New Hampshire economy

Matthew Roth/Wikimedia Commons

New Hampshire continues to add high-paying tech jobs to the state’s economy--just not fast enough to meet the sector’s growing demand.

Todd Bookman/NHPR

The factory floor inside of Graphicast, a manufacturing company in Jaffrey, feels like a throwback to another era. Workers stand around waist-high crucibles, plucking casts out of the pots filled with bubbling liquid metal.

“We’re melting at about 1,200 degrees Fahrenheit,” says Val Zanchuck, the company’s CEO, over the din. 

Lewis Hine, via Wikimedia Commons

A century ago, Manchester, New Hampshire was known for just one thing: the Amoskeag Manufacturing Company.

“Amoskeag at one time, at its peak, around World War I, was more than 17,000 employees,” says John Clayton, executive director of the Manchester Historic Association and a longtime New Hampshire journalist.

  “So if you consider the scale of the city, at least half of the people who lived in this community worked for Amoskeag.”

NH Division of Resource and Economic Development

During a previously unannounced trade mission to Montreal, Governor Chris Sununu spoke warmly on Monday about hundreds of years of economic ties between Quebec and New Hampshire.

Todd Bookman/NHPR

After 20 years of racing, Loudon is losing one of its biggest economic engines.

Track owners announced this week that the annual September NASCAR event held at New Hampshire Motor Speedway will be relocated to Las Vegas. The town will still host a mid-summer race, but local businesses are bracing for the impact.

Allegra Boverman; NHPR

Both President Trump and Governor Sununu released details about proposed budget plans within the last few weeks, so we'll discuss the impacts of these plans, including increased defense spending, and more funds for managing the opioid crisis. We'll also look at current wage and unemployment statistics in the state, and how Granite Staters feel about their economy.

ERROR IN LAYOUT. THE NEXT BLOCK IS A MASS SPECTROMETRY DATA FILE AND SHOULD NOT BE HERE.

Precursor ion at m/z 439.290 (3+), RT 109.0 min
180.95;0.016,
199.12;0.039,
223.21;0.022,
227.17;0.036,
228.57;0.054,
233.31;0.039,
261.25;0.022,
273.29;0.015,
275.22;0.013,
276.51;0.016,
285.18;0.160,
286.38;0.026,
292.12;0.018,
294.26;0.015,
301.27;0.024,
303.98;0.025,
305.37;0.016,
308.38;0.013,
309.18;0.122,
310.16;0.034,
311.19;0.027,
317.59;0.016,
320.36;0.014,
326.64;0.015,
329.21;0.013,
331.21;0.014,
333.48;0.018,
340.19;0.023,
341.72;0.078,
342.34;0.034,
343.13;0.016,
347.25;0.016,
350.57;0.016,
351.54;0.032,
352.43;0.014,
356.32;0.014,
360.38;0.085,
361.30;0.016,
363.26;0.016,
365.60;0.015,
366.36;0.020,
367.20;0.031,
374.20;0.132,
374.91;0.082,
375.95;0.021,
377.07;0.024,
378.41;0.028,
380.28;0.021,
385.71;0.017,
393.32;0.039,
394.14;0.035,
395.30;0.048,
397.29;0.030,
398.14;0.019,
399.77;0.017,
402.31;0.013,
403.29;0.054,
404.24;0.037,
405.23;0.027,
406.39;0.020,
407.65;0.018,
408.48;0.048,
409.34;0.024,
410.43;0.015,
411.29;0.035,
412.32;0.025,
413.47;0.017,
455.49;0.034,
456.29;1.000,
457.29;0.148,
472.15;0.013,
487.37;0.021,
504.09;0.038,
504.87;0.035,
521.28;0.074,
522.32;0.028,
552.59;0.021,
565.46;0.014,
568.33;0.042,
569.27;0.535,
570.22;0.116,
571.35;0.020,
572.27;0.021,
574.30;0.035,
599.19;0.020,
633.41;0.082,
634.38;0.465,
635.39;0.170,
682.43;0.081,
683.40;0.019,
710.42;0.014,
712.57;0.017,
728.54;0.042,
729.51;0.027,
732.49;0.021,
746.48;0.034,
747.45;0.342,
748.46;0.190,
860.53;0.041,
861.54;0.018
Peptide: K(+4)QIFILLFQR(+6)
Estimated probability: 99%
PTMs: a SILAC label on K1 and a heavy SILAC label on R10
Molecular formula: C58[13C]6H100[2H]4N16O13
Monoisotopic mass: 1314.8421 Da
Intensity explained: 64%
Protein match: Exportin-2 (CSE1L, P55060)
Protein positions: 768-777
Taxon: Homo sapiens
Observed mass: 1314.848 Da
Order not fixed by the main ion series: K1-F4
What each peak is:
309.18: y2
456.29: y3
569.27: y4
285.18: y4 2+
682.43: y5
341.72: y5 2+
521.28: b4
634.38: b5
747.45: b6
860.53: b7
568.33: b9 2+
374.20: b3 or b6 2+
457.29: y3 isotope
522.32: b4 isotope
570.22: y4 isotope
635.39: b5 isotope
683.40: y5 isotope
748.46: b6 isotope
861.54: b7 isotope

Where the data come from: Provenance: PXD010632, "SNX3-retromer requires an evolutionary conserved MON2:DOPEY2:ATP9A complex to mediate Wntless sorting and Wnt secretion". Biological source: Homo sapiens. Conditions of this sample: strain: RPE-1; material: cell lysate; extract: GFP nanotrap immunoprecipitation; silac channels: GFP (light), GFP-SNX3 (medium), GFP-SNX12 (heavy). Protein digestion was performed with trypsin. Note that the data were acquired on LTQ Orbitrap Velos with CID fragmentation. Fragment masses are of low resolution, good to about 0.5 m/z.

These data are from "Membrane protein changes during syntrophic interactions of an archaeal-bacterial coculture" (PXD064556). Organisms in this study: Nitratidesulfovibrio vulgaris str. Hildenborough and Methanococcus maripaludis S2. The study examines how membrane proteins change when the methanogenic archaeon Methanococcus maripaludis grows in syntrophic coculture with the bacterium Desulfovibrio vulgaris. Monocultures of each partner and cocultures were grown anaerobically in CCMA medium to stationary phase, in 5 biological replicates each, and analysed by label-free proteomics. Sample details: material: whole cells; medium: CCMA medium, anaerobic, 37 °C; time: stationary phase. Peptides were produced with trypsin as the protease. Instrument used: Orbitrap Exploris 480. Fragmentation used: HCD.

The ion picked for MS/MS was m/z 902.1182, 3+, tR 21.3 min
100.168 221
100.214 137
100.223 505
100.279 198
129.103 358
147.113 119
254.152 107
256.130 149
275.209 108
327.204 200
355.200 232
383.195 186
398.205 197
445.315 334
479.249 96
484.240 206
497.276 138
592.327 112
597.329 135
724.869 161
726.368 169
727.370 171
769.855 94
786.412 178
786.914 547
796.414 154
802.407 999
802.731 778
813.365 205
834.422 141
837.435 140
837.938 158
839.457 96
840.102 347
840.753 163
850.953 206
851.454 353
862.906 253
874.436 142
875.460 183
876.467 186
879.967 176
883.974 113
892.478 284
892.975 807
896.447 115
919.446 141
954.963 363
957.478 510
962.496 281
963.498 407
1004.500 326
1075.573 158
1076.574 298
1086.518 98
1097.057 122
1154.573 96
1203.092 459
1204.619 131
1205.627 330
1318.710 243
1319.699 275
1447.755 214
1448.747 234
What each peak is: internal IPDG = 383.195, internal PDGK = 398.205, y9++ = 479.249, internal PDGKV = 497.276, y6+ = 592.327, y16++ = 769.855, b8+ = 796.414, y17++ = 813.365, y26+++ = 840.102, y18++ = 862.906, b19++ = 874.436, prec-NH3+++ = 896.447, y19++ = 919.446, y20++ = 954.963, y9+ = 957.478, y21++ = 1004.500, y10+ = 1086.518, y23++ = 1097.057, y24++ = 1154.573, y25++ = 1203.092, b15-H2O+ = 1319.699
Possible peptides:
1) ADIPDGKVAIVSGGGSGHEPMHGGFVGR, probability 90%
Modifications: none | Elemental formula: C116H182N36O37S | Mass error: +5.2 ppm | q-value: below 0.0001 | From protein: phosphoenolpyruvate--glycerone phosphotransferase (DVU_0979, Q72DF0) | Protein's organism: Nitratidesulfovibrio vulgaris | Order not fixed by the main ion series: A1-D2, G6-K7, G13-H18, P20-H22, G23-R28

Kandy Jaxx / Flickr

New Hampshire’s unemployment rate held steady at 2.7 percent for January, with modest job gains across a number of sectors.

New Hampshire’s unemployment rate fell one-tenth to 2.6 percent in December, capping off a strong year for most sectors of the state’s economy.

The final jobs report of 2016 from New Hampshire Employment Security finds that nearly 16,000 more residents had jobs than at the start of the year, and that those jobs came in a variety of sectors.

Current Population Survey, © 2016 by Barry T. Hirsch and David A. Macpherson

New Hampshire lawmakers are again debating Right-to-Work laws, with bills currently moving through both the House and Senate. With Republican majorities in both chambers, and a newly-elected governor who favors Right-to-Work, the policy stands its best chance of passing in more than a decade.

But Right-to-Work isn’t exactly a kitchen-table kind of issue. If you aren’t in a union, or a large business owner, you may not know much about its history, what Right-to-Work does, or why it matters.

Hannah McCarthy/NHPR

The United States is one of few countries in the world that doesn't guarantee paid family leave for workers. Four states have voted to adopt their own family leave policies in recent years, and Representative Mary Gile of Concord has been working to put New Hampshire on that list.

NHPR Staff

During the campaign, Governor-elect Chris Sununu said he would make attracting companies to the state a top priority. He also promised to meet with 100 business leaders in his first 100 days in office. 

In a speech this week, Sununu says the current administration hasn’t worked hard enough to attract firms, and criticized officials for failing to land a big one, General Electric.

The Republican’s comments on the year-old General Electric decision seemed to come out of the blue.

Sheryl Rich-Kern

By all accounts, commercial and residential construction is on the rebound in New Hampshire. But many general contractors say an aging workforce limits how much the market can grow.

Todd Bookman for NHPR

The term “apprentice” may conjure up thoughts of reality television and a certain President-elect, but actual apprenticeships--where workers learn skills on the job--are on the rise nationally. And in New Hampshire's health care industry, apprentices are being used as a way to fill a gap in the workforce.

NHPR

Year-end reports show positive trends: from very low unemployment to the addition of 17,000 jobs in 2016. However, rental prices continue to rise, and while the Granite State has plenty of jobs, it badly needs people to fill them.

Ryan Caron King | NENC

It’s hard to avoid the hand-wringing about aging demographics in New England these days. The region's six states have the six lowest birth rates in the country. Maine, New Hampshire, and Vermont have the oldest populations in the country, and Connecticut, Rhode Island and Massachusetts aren't far behind.

Kandy Jaxx / Flickr

The state’s unemployment rate remains the lowest in the nation, dipping to 2.7% in November.

New data from the New Hampshire Department of Employment Security show the state lost 380 jobs last month, but that was offset by a shrinking labor force.

Todd Bookman, NHPR